Blue tit chicks disappeared?

Hi,


We have a little blue tit nesting box with a camera in and around 10x days ago we had 9x eggs hatched and everything seemed well.

We've kept an eye on the camera and mum and dad have been coming back and forth although a couple of days ago we struggled to count all 9.

This morning however we've put the camera on and the nest is completely empty?

The hole hasn't been made bigger and we're really at a loss to explain what's happened here?

  • Hi Darrell, sounds as thought the nest has been predated. Other birds will take chicks, depending on where the nest is, cats or other wildlife that can get at the nest will d the same. Very sad, but this is nature and we have to take the good with the bad.

    Beauty is in the eye of the beholder.

  • Hi,
    Thanks for your response - we're trying to work out what would have got in, it's impossible for a cat to get to the hole as we've used chicken wire above where it's located, there's been no damage to the hole either, we can only assume that they've died and she's got rid of them - weirdly enough, a blue tit (no idea if the same one) was in the box a little while ago, fussing around the gap where the eggs / chicks were, sat down for a while and then flew off again, really confused
  • Possible that they did die and the parents removed them. Could have been from illness or if you have had a cold spell and food has not been readily available, this could also have caused the problem. Do you have Magpies around, I think Woodpeckers also, but not 100% will take young chicks. Another possibility could be squirrels, do you have them around. Maybe the parent came back or it could be another looking at the nest, they normally only have one breed a year but it is possible for more.

    Edit, could have been that they were taken and it was the mum back looking for them?

    Beauty is in the eye of the beholder.

  • If it is standard size, with usual 25/26mm nesthole, most likely evicted by an adult blue tit. No other explanation imo. Woodpeckers can break in from elsewhere, but I am sure you would have noticed another hole. If the nestbox entrance is larger than recommended for blue tits, then other possibilities exist.

  • In my bluetit boxes I have had several occassions where youngsters disappear but never all of them. Examining the camera has shown bluetits removing those that have died or sometimes pushing their bodies into the surrounding nest material. I very much doubt the parents would remove all the dead chicks before abandoning the nest so I think predation by something is possible. Depending on the position of the box things like grass snake, weasel or even a young rat are possible as it is surprising how small a hole they can enter.and squirrels can sometimes hook eggs and chicks out of a box with their paws
  • I think the size of entrance hole would need confirming re predation. For a grass snake to raid a blue tit nest, or rat, it would need for the nestbox to be located inappropriately.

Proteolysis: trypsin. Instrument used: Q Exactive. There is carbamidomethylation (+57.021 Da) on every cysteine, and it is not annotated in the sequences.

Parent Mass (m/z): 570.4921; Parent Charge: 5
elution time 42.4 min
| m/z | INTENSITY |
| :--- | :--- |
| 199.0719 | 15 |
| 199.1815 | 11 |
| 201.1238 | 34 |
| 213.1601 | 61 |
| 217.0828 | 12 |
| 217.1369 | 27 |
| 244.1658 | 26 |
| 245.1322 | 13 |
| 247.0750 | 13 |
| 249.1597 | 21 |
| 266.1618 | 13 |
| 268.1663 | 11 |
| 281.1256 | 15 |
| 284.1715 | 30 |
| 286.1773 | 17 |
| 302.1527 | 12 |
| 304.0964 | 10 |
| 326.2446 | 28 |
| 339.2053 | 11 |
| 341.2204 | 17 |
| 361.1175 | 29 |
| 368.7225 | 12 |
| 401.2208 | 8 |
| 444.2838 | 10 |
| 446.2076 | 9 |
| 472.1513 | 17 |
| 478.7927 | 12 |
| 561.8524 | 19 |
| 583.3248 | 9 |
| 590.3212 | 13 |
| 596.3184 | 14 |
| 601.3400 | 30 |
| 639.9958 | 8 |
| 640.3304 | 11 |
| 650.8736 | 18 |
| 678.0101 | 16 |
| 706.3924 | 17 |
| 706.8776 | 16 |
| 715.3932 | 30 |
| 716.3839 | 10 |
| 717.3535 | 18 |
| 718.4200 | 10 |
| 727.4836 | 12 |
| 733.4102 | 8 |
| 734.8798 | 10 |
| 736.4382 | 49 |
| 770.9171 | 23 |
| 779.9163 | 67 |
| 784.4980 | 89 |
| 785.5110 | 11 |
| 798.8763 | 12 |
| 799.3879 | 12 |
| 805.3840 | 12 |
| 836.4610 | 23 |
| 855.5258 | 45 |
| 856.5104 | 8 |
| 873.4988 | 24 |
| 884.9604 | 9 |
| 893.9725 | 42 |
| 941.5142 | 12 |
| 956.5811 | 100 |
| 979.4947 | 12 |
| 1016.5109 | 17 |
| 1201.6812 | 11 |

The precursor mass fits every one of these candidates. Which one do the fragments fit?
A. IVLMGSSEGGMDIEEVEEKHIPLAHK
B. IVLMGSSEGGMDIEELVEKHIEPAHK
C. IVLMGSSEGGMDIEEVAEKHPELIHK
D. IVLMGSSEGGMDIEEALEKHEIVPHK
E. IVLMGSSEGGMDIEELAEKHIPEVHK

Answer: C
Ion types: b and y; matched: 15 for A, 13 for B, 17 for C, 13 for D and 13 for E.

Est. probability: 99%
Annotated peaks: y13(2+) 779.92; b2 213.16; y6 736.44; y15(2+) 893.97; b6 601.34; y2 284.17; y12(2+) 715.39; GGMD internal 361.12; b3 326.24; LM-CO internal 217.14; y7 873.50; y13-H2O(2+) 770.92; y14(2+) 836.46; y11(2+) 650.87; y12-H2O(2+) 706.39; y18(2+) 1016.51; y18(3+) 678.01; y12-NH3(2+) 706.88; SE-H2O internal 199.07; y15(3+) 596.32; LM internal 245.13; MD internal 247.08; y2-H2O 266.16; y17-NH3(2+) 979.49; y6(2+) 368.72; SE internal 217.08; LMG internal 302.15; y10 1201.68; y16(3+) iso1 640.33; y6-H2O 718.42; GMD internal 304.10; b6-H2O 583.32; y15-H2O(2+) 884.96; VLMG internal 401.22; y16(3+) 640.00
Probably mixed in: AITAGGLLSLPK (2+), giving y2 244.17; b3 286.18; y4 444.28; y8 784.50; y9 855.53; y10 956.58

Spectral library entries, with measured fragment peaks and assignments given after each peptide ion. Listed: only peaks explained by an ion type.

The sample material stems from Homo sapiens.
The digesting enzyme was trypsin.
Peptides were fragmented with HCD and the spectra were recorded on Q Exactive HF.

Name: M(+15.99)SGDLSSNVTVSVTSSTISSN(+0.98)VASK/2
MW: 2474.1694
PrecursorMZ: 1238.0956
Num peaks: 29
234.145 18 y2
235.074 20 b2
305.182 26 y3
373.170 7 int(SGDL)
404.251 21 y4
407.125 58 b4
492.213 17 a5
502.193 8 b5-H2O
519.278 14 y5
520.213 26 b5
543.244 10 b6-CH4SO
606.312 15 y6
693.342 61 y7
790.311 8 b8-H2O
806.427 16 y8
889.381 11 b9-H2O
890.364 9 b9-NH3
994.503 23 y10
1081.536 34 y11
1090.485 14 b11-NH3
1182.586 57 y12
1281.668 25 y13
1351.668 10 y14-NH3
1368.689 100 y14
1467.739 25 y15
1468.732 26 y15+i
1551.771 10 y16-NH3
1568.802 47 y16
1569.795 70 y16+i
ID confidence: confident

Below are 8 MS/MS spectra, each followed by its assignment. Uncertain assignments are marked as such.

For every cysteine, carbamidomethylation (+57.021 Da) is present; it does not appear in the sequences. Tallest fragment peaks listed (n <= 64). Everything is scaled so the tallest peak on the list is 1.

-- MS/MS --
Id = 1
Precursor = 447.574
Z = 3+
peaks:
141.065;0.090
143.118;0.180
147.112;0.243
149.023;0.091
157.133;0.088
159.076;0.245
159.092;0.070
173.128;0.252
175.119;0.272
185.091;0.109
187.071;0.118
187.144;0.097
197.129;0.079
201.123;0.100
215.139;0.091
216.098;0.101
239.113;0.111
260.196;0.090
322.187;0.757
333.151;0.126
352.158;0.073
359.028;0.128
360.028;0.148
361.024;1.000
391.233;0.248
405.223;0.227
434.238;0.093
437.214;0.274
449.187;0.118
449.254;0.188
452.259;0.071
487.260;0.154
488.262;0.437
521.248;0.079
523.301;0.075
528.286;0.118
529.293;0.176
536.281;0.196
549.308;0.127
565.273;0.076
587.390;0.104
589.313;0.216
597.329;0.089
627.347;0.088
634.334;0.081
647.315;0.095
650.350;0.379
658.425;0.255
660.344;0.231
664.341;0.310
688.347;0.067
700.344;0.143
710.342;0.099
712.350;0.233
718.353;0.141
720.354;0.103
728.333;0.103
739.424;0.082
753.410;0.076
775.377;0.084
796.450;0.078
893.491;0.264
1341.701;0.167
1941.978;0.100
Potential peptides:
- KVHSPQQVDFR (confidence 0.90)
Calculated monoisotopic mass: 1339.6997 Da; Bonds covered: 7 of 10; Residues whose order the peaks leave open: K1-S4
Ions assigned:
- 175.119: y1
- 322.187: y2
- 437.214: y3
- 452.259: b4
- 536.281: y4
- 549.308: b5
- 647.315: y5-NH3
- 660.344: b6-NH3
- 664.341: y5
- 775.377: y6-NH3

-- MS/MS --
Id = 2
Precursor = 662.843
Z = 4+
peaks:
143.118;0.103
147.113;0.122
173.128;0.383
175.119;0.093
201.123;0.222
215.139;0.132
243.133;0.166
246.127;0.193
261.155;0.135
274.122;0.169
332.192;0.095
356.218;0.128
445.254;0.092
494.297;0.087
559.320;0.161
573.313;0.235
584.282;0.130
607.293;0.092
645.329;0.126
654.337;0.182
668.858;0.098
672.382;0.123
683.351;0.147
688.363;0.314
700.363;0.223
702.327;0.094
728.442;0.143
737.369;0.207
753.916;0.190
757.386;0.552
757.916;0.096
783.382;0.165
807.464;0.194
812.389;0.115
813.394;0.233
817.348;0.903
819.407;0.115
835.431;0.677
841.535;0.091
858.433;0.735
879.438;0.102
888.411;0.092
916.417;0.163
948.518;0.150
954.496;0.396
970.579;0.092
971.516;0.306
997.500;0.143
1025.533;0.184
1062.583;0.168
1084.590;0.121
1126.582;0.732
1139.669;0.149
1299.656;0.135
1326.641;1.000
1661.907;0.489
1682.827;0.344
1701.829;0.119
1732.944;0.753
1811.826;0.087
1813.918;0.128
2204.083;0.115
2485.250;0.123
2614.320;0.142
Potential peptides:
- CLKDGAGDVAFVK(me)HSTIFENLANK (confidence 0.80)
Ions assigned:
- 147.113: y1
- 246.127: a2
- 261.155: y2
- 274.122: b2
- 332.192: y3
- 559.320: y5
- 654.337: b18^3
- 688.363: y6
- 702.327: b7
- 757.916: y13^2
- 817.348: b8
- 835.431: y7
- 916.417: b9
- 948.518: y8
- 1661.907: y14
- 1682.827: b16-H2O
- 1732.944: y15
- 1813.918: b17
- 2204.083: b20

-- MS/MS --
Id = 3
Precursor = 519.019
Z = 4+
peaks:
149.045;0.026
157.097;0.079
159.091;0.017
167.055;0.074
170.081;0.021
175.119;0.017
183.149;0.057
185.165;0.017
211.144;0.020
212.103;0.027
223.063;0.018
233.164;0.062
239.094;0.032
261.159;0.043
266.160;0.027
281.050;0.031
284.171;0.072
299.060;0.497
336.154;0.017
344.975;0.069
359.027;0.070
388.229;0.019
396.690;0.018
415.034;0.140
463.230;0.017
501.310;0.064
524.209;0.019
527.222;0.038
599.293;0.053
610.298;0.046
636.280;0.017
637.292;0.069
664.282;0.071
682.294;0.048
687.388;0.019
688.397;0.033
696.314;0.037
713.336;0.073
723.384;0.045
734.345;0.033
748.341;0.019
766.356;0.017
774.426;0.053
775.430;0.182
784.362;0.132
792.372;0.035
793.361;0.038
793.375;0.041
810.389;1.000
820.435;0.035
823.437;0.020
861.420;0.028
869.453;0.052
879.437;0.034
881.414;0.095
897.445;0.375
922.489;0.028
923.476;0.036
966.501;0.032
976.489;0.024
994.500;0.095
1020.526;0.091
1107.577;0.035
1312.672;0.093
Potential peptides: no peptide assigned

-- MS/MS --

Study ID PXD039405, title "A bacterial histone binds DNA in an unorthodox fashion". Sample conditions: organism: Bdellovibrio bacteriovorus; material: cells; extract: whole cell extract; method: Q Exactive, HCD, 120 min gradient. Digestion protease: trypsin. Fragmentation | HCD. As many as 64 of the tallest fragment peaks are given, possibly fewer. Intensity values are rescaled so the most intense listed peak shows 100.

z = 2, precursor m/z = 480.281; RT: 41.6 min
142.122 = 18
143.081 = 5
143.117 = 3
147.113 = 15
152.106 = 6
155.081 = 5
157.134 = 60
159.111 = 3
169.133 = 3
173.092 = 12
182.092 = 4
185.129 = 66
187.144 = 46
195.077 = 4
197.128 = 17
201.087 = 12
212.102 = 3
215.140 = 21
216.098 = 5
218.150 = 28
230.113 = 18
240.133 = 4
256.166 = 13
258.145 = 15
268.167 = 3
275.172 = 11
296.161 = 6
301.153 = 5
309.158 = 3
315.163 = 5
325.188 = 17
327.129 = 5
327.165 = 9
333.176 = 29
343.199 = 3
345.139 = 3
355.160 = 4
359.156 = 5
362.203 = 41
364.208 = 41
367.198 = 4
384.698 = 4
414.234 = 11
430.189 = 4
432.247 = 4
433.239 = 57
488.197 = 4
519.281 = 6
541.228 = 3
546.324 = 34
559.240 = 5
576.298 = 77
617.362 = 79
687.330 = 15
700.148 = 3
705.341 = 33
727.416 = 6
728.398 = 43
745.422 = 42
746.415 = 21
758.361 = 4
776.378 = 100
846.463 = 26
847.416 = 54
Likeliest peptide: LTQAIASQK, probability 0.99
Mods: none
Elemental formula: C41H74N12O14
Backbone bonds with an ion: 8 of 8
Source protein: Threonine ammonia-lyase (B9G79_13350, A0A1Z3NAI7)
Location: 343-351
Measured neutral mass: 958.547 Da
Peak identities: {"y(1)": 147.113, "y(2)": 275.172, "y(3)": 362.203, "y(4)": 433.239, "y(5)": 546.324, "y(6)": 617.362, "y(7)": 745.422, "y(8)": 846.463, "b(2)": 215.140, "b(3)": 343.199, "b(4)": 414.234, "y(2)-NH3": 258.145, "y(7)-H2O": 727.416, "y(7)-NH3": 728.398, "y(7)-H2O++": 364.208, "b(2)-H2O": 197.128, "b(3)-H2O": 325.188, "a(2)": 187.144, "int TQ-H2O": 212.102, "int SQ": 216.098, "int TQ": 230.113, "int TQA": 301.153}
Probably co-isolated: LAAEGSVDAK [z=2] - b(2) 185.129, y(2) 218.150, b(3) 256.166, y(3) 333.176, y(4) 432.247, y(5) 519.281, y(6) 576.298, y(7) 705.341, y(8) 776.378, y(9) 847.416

• Hi - so sorry to hear what happened. I posted back last week to say that something had attacked my blue tit nesting box and upturned the nest. Something had definitley tried to pull out what was in there to the extent that an adult blue tit was trapped inside as the entrance was blocked up with the nest material. One chick had been removed and all 7 were dead at the bottom of the box...heartbreaking. My feeling it was squirrels as there are several in my garden. There was no obvious damage to the box. All 8 were thriving from the footage the night before.
  • Hi - so sorry to hear what happened. I posted back last week to say that something had attacked my blue tit nesting box and upturned the nest. Something had definitley tried to pull out what was in there to the extent that an adult blue tit was trapped inside as the entrance was blocked up with the nest material. One chick had been removed and all 7 were dead at the bottom of the box...heartbreaking. My feeling it was squirrels as there are several in my garden. There was no obvious damage to the box. All 8 were thriving from the footage the night before.
  • In reply to JoH:

    I responded to both posts. I don't think it was a squirrel in either case. I am not someone who buys into squirrels being innocent of raiding nests. They do. But, in both cases, how is a squirrel going to get a chick out? A correctly sized entrance hole would prevent access, unless the lid was broken or open.
    For yours, Jo, you said the box was nailed to a fence and had been there for 5 years. There is a chance a cat brought it down as fence location risks that. More likely, the box came away from the fence due to nail rusting, fence deteriorating, etc. Once down, rodents could have got in.

  • The box was still firmly attached to the fence so nothing had brought it down plus in September last year it was reattached to the fence and it was done securely. Having watched a YouTube video of a squirrel actually getting its head inside a nesting box i'm inclined to stick with that theory. However I guess we will never actually know but in September it will be moved.